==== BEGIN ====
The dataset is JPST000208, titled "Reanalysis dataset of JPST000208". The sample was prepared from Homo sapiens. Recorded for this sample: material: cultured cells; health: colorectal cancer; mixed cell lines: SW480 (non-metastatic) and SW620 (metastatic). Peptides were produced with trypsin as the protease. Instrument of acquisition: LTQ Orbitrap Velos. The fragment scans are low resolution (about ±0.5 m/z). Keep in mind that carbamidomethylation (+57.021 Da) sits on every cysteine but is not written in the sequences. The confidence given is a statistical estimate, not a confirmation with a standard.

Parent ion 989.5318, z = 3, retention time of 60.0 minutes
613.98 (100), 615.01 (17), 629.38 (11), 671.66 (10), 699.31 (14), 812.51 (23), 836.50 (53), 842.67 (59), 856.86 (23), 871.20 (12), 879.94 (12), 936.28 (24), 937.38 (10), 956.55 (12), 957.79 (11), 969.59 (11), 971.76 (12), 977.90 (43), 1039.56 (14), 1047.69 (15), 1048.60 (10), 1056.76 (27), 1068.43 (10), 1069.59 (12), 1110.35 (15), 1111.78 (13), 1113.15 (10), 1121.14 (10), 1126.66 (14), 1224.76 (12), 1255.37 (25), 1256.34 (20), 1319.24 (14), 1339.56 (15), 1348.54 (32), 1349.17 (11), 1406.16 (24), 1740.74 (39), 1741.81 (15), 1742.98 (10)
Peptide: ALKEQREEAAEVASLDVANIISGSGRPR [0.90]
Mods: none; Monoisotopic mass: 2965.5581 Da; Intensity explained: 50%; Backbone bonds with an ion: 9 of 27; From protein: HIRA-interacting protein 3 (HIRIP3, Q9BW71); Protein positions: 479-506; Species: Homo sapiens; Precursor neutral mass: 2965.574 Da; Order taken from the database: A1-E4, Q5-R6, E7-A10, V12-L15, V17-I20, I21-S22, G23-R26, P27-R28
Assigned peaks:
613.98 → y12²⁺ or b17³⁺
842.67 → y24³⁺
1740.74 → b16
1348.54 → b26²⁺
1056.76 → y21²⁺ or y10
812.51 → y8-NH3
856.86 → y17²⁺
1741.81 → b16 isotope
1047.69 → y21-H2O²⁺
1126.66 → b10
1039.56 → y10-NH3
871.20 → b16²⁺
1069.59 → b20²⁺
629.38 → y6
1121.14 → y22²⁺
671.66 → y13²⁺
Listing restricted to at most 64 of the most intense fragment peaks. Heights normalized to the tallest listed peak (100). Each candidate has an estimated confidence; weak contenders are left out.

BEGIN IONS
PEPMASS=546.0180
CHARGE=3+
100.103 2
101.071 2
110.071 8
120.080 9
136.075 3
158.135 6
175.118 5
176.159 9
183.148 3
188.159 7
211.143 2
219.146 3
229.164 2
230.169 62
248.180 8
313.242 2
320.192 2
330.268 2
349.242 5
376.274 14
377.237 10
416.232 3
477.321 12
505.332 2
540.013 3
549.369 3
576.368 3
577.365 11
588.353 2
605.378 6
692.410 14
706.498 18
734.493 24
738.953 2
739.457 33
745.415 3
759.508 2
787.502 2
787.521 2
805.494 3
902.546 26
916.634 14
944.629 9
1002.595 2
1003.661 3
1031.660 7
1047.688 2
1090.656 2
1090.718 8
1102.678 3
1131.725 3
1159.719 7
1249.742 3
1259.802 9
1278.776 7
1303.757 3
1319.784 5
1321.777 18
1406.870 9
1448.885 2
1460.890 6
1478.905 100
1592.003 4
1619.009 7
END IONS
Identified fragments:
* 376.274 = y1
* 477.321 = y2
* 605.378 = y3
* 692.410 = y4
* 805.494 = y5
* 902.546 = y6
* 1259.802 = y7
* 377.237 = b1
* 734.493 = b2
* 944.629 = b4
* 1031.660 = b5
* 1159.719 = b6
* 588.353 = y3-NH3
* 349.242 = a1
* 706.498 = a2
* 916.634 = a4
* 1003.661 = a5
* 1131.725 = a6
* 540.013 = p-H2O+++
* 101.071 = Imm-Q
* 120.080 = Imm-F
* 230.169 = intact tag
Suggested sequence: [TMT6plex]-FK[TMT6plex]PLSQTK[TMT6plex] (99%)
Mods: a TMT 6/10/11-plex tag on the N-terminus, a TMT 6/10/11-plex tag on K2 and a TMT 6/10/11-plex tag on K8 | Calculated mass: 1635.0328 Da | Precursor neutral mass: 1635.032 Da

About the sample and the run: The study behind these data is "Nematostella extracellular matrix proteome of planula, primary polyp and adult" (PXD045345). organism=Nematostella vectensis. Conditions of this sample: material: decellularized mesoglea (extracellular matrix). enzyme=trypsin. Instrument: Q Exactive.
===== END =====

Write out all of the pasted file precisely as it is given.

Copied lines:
The dataset is JPST000208, titled "Reanalysis dataset of JPST000208". The sample was prepared from Homo sapiens. Recorded for this sample: material: cultured cells; health: colorectal cancer; mixed cell lines: SW480 (non-metastatic) and SW620 (metastatic). Peptides were produced with trypsin as the protease. Instrument of acquisition: LTQ Orbitrap Velos. The fragment scans are low resolution (about ±0.5 m/z). Keep in mind that carbamidomethylation (+57.021 Da) sits on every cysteine but is not written in the sequences. The confidence given is a statistical estimate, not a confirmation with a standard.

Parent ion 989.5318, z = 3, retention time of 60.0 minutes
613.98 (100), 615.01 (17), 629.38 (11), 671.66 (10), 699.31 (14), 812.51 (23), 836.50 (53), 842.67 (59), 856.86 (23), 871.20 (12), 879.94 (12), 936.28 (24), 937.38 (10), 956.55 (12), 957.79 (11), 969.59 (11), 971.76 (12), 977.90 (43), 1039.56 (14), 1047.69 (15), 1048.60 (10), 1056.76 (27), 1068.43 (10), 1069.59 (12), 1110.35 (15), 1111.78 (13), 1113.15 (10), 1121.14 (10), 1126.66 (14), 1224.76 (12), 1255.37 (25), 1256.34 (20), 1319.24 (14), 1339.56 (15), 1348.54 (32), 1349.17 (11), 1406.16 (24), 1740.74 (39), 1741.81 (15), 1742.98 (10)
Peptide: ALKEQREEAAEVASLDVANIISGSGRPR [0.90]
Mods: none; Monoisotopic mass: 2965.5581 Da; Intensity explained: 50%; Backbone bonds with an ion: 9 of 27; From protein: HIRA-interacting protein 3 (HIRIP3, Q9BW71); Protein positions: 479-506; Species: Homo sapiens; Precursor neutral mass: 2965.574 Da; Order taken from the database: A1-E4, Q5-R6, E7-A10, V12-L15, V17-I20, I21-S22, G23-R26, P27-R28
Assigned peaks:
613.98 → y12²⁺ or b17³⁺
842.67 → y24³⁺
1740.74 → b16
1348.54 → b26²⁺
1056.76 → y21²⁺ or y10
812.51 → y8-NH3
856.86 → y17²⁺
1741.81 → b16 isotope
1047.69 → y21-H2O²⁺
1126.66 → b10
1039.56 → y10-NH3
871.20 → b16²⁺
1069.59 → b20²⁺
629.38 → y6
1121.14 → y22²⁺
671.66 → y13²⁺
Listing restricted to at most 64 of the most intense fragment peaks. Heights normalized to the tallest listed peak (100). Each candidate has an estimated confidence; weak contenders are left out.

BEGIN IONS
PEPMASS=546.0180
CHARGE=3+
100.103 2
101.071 2
110.071 8
120.080 9
136.075 3
158.135 6
175.118 5
176.159 9
183.148 3
188.159 7
211.143 2
219.146 3
229.164 2
230.169 62
248.180 8
313.242 2
320.192 2
330.268 2
349.242 5
376.274 14
377.237 10
416.232 3
477.321 12
505.332 2
540.013 3
549.369 3
576.368 3
577.365 11
588.353 2
605.378 6
692.410 14
706.498 18
734.493 24
738.953 2
739.457 33
745.415 3
759.508 2
787.502 2
787.521 2
805.494 3
902.546 26
916.634 14
944.629 9
1002.595 2
1003.661 3
1031.660 7
1047.688 2
1090.656 2
1090.718 8
1102.678 3
1131.725 3
1159.719 7
1249.742 3
1259.802 9
1278.776 7
1303.757 3
1319.784 5
1321.777 18
1406.870 9
1448.885 2
1460.890 6
1478.905 100
1592.003 4
1619.009 7
END IONS
Identified fragments:
* 376.274 = y1
* 477.321 = y2
* 605.378 = y3
* 692.410 = y4
* 805.494 = y5
* 902.546 = y6
* 1259.802 = y7
* 377.237 = b1
* 734.493 = b2
* 944.629 = b4
* 1031.660 = b5
* 1159.719 = b6
* 588.353 = y3-NH3
* 349.242 = a1
* 706.498 = a2
* 916.634 = a4
* 1003.661 = a5
* 1131.725 = a6
* 540.013 = p-H2O+++
* 101.071 = Imm-Q
* 120.080 = Imm-F
* 230.169 = intact tag
Suggested sequence: [TMT6plex]-FK[TMT6plex]PLSQTK[TMT6plex] (99%)
Mods: a TMT 6/10/11-plex tag on the N-terminus, a TMT 6/10/11-plex tag on K2 and a TMT 6/10/11-plex tag on K8 | Calculated mass: 1635.0328 Da | Precursor neutral mass: 1635.032 Da

About the sample and the run: The study behind these data is "Nematostella extracellular matrix proteome of planula, primary polyp and adult" (PXD045345). organism=Nematostella vectensis. Conditions of this sample: material: decellularized mesoglea (extracellular matrix). enzyme=trypsin. Instrument: Q Exactive.